MS: The many photographs in the exhibition are aerial shorts. Looking at these works, do you think this photographic technique complements the soaring socio-economic development of the country over the course of 200 years from colonisation to independence? 


LM: Brazil was a colony for around 300 years, becoming independent from Portugal in 1822. The aerial shots displayed in the exhibition were taken in the 1950’s, during the construction of Brasília and in a different historical context. This kind of technology would not have been available during colonization and I would qualify it as an example of the technological development of the 20th century. 


MS: The adage “50 years in 5” was embraced by the 21st President of Brazil Juscelino Kubitschek, whose tenure marked the great advancements in Brazil. Do you see the current architectural landscape carries the legacy of Kubitschek?


LM: Certainly. In Brazil, when we think of President Juscelino Kubitschek, Brasília is the first thing that comes to mind. When deciding to implement the project of moving the capital to the centre of the country, JK (as he is known in Brazil) set the stage to build a modern architecture complex, applying many of the ideas put forward by internationally recognized architects, such as Le Corbusier. Especially, he gave Oscar Niemeyer, Brazil’s most renowned architect, the perfect opportunity to express his creativity and leave a mark on the country’s landscape. All these facts have strongly influenced Brazilian architecture in the past decades.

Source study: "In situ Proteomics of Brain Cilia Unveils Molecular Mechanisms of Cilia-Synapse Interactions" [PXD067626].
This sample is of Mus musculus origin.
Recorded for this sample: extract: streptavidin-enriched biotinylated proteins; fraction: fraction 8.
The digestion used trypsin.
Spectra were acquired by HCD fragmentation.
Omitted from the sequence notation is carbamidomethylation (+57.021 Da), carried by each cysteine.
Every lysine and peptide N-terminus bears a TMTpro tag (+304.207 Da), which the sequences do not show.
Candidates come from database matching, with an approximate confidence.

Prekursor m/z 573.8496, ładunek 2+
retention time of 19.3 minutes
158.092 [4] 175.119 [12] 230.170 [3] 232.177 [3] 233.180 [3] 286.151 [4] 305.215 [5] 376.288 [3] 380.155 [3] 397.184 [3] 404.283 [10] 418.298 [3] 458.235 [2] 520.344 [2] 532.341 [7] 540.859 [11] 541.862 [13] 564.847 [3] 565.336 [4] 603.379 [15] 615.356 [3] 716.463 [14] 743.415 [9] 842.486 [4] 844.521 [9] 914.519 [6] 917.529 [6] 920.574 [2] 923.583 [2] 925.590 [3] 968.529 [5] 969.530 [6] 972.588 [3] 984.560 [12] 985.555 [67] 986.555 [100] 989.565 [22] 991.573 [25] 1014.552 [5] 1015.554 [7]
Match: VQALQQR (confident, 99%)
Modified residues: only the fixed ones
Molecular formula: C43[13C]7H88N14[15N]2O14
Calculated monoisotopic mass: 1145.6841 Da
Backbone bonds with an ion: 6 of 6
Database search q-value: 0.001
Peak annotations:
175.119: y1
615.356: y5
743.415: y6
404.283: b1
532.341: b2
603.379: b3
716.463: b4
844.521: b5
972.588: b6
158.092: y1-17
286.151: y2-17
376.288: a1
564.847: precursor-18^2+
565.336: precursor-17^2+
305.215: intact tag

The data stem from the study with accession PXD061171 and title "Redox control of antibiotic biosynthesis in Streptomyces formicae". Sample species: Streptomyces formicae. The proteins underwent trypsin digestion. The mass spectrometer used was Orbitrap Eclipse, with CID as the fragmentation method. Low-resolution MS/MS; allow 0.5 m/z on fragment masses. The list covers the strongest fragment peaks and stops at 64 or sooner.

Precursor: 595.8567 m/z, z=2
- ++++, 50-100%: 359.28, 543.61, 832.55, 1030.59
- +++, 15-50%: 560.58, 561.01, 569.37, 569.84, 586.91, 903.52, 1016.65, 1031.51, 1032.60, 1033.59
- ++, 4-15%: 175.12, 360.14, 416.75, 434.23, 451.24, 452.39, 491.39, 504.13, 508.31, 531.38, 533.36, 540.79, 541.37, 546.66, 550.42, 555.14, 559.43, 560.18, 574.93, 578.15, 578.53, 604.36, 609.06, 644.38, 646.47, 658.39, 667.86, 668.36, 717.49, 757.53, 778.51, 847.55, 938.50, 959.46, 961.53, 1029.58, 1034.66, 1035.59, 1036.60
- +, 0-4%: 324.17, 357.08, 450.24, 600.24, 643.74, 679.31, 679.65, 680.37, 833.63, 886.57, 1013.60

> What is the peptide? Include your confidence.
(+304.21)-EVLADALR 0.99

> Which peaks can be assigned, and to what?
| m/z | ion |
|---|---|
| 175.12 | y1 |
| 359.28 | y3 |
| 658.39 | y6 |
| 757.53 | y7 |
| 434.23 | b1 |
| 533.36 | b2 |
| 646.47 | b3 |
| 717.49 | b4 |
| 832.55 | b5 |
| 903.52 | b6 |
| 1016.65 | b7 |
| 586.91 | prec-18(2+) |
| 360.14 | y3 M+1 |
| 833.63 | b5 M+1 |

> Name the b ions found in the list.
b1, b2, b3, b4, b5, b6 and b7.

Cathedral, Architecture: Oscar Niemeyer, Stained glass: Marianne Peretti, 1958, Image Credit: Leonardo Finotti.

MS: The selected entry by the Brazilian architect Lucio Costa for the architectural design was the shortest among entries for the public competition to design the new capital, Brasilia. Did this approach start a new wave of representing ideas in a succinct manner?


LM: Not that I am aware. At the time of the competition, Lúcio Costa was already one of the most respected architects of Brazil and his design was chosen because the selection committee trusted that it displayed the best vision of a new capital city, despite it being succinct.   


MS: As seen in the works by Brazilian landscape architect Roberto Burle Marx, he took inspiration from the biodiversity of different pockets of the world for his designs. Do you think such an approach is synonymous with Brazilian architecture with a global appeal?


LM: Surely Roberto Burle Marx adopted a very innovative approach to landscape design. He moved away from a more classical tradition of almost complete control over nature and proposed that gardens, for example, should endorse a more organic aspect. In doing so, he highlighted the value of tropical plants and environmental diversity. These ideas are very relevant for Brazil, a multi-diverse country, with several different biomes and home to the biggest tropical forest on the planet. Burle Marx showed that these qualities should be appreciated and that native plants could be as beautiful as the species traditionally used in the landscape. These concepts seem to have gained relevance internationally in the past few decades when we saw the debate about sustainable development and the environment acquire great visibility. In this sense, his ideas of highlighting the value of nature and of local resources are still very relevant today.


MS: Do you think the exhibition provides an account of architectural history through which the younger generation can map out the changing nature of the Brazilian landscape?